So what can you do? here are a few tips to help you sleep through the summer heat:

  • The basement or bottom level of houses are usually the coolest – try setting up a temporary bed when the temps rise.
  • Wet a washcloth in cool water and place it around your neck.
  • Sleep with light, breathable sleepwear and sheets.
  • If you don’t have air conditioning in your house, use one or more fans to help you stay cool.

Between heat, bathroom trips and rearranging pillows, try to catch up on sleep where you can. Here are more tips on how to get your sleep in before baby comes.

For more information on how to get a restful night’s sleep, and when to see a doctor regarding possible sleep problems, see this handy guide.

Have questions?  Email or text AskUs@marchofdimes.org.

Fertility myths – we’ve got the facts

Wednesday, July 12th, 2017

negtestWe’ve heard of many different theories about fertility and becoming pregnant through AskUs. We’ve rounded up some of the ones we hear most often to help you weed through fact and fiction.

Q: Can folic acid help me get pregnant?

A: If you are trying to become pregnant, it is a good idea that you take a multivitamin that contains at least 400mcg of folic acid. This will help to prevent certain birth defects if you become pregnant. Folic acid, however, is not known to help with fertility in women. So, if you are having trouble becoming pregnant, folic acid is not something that will help you to conceive.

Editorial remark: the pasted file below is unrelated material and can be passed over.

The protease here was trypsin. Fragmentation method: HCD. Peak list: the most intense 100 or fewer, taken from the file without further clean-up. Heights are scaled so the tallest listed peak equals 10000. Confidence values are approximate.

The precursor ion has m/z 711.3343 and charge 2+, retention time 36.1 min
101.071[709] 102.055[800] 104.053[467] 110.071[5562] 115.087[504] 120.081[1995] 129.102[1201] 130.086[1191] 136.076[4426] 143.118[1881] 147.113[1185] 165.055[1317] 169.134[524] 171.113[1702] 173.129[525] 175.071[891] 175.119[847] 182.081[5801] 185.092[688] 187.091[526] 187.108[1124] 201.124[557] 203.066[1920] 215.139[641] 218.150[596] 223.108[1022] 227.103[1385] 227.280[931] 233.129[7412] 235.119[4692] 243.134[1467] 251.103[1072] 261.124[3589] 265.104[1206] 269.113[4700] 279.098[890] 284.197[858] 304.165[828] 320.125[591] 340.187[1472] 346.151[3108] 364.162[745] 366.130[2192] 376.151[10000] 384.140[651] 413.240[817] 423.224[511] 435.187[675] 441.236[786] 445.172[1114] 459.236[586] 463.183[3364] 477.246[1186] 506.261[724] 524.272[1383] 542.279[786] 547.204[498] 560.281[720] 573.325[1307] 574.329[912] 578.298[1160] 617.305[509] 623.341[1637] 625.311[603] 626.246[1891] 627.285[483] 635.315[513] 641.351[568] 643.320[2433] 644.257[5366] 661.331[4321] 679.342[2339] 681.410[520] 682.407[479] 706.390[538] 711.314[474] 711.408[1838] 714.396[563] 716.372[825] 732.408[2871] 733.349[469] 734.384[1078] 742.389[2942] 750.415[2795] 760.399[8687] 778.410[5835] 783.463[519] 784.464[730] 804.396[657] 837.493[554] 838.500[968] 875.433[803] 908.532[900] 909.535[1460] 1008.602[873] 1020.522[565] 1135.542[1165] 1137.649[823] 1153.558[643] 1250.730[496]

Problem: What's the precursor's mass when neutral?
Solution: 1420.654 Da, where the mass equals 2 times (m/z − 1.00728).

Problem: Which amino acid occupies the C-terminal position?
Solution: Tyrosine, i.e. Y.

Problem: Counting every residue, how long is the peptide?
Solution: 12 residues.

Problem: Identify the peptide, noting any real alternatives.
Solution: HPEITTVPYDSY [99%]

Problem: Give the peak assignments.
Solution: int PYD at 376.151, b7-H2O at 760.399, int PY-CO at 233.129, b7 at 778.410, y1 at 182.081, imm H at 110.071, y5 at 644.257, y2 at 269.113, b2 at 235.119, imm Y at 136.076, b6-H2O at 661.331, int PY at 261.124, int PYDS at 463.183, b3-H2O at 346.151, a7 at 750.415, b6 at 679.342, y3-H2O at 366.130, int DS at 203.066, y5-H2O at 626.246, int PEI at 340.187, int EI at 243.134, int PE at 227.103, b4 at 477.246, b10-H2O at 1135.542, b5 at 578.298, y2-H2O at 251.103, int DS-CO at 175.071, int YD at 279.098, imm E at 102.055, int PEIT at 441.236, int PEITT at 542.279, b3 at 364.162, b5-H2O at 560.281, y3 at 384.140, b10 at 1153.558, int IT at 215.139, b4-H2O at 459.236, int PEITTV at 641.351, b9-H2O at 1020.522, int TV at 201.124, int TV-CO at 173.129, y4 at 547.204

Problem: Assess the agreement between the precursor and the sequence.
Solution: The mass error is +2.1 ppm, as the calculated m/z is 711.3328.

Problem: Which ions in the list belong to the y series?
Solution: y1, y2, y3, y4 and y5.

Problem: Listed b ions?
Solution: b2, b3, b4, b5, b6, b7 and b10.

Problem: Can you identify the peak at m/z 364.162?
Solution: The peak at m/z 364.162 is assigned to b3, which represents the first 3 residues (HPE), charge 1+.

Q: I have an irregular period, can I get pregnant?

A: If you don’t have a regular period, there are other ways you can determine when you are ovulating, such as using your basal body temperature, cervical mucus and an ovulation prediction kit. For more tips, visit here.

Q: “Does drinking caffeine or smoking cigarettes affect my fertility?”

A: You may have heard that too much caffeine can cause miscarriage (when a baby dies in the womb before 20 weeks of pregnancy). Some studies say this is true, and others don’t. Until we know more about how caffeine can affect pregnancy, it’s best to limit the amount you get to 200 milligrams each day. This is about the amount in 1½ 8-ounce cups of coffee or one 12-ounce cup of coffee. Be sure to check the size of your cup to know how much caffeine you’re getting.